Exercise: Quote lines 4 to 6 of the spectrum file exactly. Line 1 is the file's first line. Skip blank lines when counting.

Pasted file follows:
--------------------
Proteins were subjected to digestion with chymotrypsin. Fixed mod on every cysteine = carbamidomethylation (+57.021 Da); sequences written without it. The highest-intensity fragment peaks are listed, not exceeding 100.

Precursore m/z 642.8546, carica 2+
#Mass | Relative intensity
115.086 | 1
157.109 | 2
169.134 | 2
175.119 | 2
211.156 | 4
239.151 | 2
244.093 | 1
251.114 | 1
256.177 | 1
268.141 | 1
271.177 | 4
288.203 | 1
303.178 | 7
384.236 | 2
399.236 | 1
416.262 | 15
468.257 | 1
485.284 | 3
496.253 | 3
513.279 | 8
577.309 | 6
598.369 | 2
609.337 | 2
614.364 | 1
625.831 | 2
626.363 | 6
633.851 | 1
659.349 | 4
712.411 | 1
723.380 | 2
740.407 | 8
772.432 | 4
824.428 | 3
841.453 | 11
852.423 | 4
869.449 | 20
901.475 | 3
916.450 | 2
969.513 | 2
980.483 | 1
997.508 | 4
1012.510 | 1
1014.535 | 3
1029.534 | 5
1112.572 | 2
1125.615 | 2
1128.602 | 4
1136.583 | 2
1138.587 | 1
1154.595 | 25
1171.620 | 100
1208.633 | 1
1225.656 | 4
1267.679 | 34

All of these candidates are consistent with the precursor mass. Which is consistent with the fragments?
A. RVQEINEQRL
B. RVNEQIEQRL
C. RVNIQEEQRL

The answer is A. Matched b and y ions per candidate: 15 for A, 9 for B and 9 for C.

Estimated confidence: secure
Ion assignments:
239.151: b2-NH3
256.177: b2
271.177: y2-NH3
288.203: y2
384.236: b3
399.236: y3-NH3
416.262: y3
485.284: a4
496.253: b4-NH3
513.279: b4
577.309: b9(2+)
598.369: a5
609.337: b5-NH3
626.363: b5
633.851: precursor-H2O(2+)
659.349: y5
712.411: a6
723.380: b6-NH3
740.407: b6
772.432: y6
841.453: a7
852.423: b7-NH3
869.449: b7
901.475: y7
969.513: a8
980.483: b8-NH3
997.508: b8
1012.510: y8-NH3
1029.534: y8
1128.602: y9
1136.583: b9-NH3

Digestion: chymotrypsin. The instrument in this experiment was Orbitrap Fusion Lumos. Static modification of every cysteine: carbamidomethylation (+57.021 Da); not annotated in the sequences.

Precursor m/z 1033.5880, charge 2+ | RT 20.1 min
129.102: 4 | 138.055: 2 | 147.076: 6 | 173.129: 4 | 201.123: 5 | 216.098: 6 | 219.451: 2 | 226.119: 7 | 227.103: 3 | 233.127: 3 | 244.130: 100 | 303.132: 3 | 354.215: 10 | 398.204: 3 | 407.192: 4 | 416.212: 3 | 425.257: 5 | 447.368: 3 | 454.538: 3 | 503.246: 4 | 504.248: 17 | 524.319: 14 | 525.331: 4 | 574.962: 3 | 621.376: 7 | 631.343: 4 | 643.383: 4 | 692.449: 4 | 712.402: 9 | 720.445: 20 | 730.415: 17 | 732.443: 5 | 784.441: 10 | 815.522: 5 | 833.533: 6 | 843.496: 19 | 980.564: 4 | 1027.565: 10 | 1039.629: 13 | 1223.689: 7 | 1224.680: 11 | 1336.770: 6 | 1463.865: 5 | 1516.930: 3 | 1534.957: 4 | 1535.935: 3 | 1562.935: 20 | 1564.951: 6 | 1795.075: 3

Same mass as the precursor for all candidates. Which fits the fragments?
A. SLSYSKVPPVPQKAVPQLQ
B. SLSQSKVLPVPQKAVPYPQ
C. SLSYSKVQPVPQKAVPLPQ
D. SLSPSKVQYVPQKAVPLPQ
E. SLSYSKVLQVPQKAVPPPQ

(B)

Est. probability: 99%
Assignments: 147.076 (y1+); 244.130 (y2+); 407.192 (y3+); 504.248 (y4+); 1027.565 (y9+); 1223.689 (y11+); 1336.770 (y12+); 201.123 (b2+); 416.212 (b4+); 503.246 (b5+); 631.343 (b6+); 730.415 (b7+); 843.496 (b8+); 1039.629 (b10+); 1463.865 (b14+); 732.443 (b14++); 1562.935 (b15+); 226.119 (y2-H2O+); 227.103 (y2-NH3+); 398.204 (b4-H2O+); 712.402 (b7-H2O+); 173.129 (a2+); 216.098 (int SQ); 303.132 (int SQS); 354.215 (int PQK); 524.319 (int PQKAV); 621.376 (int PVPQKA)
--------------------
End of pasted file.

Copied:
115.086 | 1
157.109 | 2
169.134 | 2